Be a Brand Champion campaign specifically for student orgs so send them to Purdue brand
if there’s a logo in question that you think they’re utilizing parts of other registered marks and
they should not be doing that. You can send them our way. And then when it comes time if they are to want to produce shirts
or things of that nature, then I would toss it over to T and L, Erika and her colleagues to
then help the student orgs navigate through using licensed vendors. So yeah, send ’em our way. – Thank you.
– We’re happy to help. – You are the eyes and
ears of the campus, so not to rat somebody out but if you see something say something. And, you know, there’s
our contacts up there, so. Thank you. – Chris Collins, Office of International Students and Scholars, you
mentioned trinkets and trash. And you mentioned royalties. We do a lot of community volunteer, we have a lot of community
volunteers participate in some of the things we do
with our international students. And we like to reward them and
help them dress appropriately for the event by giving them a T-shirt that has Purdue information
on it as well as our office. Are we gonna expect to
see that we have to now pay the royalty on that give away? – No, for promotional products you do not have to pay a royalty,
they are royalty exempt. The only time you would
have to pay a royalty on a promotional product or
like you were saying apparel, is if it them goes into
a fundraising activity. So if you are taking
an item, putting it out for someone to purchase at a higher rate than what you paid for it,
you would put a royalty, we would charge a royalty on that because of the fundraising aspect of it. – [Chris] So we still
use the internal vendor. – You still use the internal vendor. – [Chris] We just let them
know that we’re consuming it we’re not selling it. – Correct, correct, and
they’ll probably ask. Or they’ll ask me when they
submit it through the system for artwork approval, they’ll ask, they’ll say please let us know if this is royalty exempt or not. But for all internal items,
you are exempt from royalties. Again, the only time that
we tack on the royalty is if you’re doing a fundraising or doing something for profit. Does that help?
– Thank you, yes. – [Angie] Hi, I’m Angie Roberts
in Research Communications. I have a complex question
and may need to have a meeting to discuss it, but
I’m getting a lot of questions from people in Discovery
Park about their centers, a lot of them have their own logos. They’re not housed in a
particular college or department for the most part, so
I’m trying to figure out what to tell them about what they are going to be doing
with their center logos. Are we now saying they are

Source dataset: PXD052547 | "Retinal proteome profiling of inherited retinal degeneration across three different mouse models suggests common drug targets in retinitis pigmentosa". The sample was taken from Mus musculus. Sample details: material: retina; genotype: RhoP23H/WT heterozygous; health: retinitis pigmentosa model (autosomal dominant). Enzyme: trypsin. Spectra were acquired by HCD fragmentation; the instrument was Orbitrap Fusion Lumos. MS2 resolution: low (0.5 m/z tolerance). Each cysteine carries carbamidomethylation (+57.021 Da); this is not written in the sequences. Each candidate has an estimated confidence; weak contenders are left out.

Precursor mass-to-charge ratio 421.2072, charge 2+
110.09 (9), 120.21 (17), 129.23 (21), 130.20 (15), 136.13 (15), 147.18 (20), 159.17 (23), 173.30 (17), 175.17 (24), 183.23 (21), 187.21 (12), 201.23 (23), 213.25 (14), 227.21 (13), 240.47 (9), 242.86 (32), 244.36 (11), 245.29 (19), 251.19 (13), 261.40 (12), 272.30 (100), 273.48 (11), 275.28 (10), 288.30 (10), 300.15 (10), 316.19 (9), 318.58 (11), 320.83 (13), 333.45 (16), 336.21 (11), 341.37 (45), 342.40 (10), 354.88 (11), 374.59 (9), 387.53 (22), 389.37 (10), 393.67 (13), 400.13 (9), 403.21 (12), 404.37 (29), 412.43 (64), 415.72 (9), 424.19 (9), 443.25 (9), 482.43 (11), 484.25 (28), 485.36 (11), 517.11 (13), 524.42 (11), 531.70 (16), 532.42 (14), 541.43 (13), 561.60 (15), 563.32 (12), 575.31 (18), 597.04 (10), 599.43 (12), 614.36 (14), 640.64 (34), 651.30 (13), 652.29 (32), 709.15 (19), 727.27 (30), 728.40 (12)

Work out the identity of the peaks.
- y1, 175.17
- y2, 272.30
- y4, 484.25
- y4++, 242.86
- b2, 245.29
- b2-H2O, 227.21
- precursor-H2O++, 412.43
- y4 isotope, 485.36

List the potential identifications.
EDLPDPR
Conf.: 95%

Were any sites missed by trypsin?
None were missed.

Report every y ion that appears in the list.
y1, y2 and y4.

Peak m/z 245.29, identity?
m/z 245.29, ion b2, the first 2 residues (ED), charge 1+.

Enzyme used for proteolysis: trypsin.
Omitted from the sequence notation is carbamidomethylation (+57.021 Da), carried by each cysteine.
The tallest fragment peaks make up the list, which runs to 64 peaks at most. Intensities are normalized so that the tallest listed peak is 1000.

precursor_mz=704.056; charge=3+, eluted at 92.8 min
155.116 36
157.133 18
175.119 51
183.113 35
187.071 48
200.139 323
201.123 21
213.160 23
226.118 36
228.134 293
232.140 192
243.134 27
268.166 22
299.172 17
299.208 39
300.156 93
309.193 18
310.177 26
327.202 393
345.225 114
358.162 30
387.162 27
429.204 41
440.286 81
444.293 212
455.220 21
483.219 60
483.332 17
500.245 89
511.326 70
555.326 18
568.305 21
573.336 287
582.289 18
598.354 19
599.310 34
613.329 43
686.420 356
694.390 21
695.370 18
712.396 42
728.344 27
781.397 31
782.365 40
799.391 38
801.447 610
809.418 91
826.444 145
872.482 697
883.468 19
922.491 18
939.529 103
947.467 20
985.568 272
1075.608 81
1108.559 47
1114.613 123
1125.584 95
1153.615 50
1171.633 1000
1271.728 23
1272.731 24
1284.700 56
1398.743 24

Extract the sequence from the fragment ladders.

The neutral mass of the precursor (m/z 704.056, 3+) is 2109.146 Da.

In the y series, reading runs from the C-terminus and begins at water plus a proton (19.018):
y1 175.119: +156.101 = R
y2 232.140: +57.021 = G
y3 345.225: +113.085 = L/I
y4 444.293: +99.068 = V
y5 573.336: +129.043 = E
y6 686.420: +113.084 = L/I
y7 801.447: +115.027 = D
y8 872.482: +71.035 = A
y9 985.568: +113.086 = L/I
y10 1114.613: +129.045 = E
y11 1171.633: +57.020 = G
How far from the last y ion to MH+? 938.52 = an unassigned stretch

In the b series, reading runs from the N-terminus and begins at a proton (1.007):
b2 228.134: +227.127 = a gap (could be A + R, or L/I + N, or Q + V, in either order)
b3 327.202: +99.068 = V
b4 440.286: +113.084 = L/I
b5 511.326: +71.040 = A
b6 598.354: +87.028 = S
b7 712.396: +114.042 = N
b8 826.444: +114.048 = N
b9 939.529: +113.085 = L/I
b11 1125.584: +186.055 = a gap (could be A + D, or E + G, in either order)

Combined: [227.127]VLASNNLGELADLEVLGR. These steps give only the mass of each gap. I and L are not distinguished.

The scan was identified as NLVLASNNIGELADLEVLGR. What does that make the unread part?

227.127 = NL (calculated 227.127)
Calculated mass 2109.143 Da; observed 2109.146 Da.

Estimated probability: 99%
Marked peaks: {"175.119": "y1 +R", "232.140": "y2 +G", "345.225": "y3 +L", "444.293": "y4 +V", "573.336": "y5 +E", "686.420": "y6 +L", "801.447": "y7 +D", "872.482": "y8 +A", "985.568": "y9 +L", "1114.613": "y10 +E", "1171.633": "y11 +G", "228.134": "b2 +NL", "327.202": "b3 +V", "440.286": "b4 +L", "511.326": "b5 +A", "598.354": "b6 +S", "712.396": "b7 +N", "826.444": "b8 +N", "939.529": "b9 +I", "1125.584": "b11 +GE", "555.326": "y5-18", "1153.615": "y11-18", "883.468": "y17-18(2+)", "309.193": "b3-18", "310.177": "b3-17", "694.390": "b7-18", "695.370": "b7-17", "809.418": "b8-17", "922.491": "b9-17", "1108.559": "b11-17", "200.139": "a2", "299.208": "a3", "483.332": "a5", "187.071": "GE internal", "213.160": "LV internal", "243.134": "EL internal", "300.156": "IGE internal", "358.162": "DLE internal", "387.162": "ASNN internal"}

not allowed to use them at all anywhere, or do they use them along with Discovery Park,
along with Purdue logo. I’m a little confused
because you were showing all the student organization
logos and it sounds like those are kosher as long
as they’re not trying to like adapt something
from the Purdue logo. – Yes, we have met with
some members of your staff to talk about this same
issue, I think Sarah as the designer in EVPRP is
navigating through this as well. So again going back to telling
areas that they don’t need to throw out their individual identity, the same with the centers. We understand that it could
be a unique partnership with other institutions or multi-disciplinary on our own campus. And so to have them get rid of this equity that they’re trying to build
within their unique identity would not be right. So again we’re trying to work out and we have some different design schemes, again, Sarah has kind of
been mocking things up in the last few months as we’re
undergoing this transition. To where again you still bring it back to the mother brand, you bring it back to Purdue
University as an institution. So again, correctly co-branding even if it’s just the signature mark plain and simple on the bottom of a piece. And then you have the center
logo front and center. There’s been lots of talks, again, about how Discovery Park
has a third different logo, so you’re kind of
co-co-co-branding at this point. So we are working through that process and that was the point of the
various stakeholder meetings that we’ve been holding since February, reaching out to the
different areas on campus to understand the uniqueness
and the challenges that they face so then we could
help navigate through those and come up with the
best solutions possible. So that is one I believe was
still a work in progress but we’re definitely not
saying for the centers to get rid of the identity
that they’ve built. It’s just again how that
aligns with the Purdue brand, and That could be as simple as including some of our graphic elements
within our visual identity, or again of course always
remembering to include the signature mark on
pieces that are going out. Because again it just helps
everyone in the long run to tie into the equity
of the overall brand. – But it was my understanding
that there had been no decision made and so
I had talked to my boss like last week about this,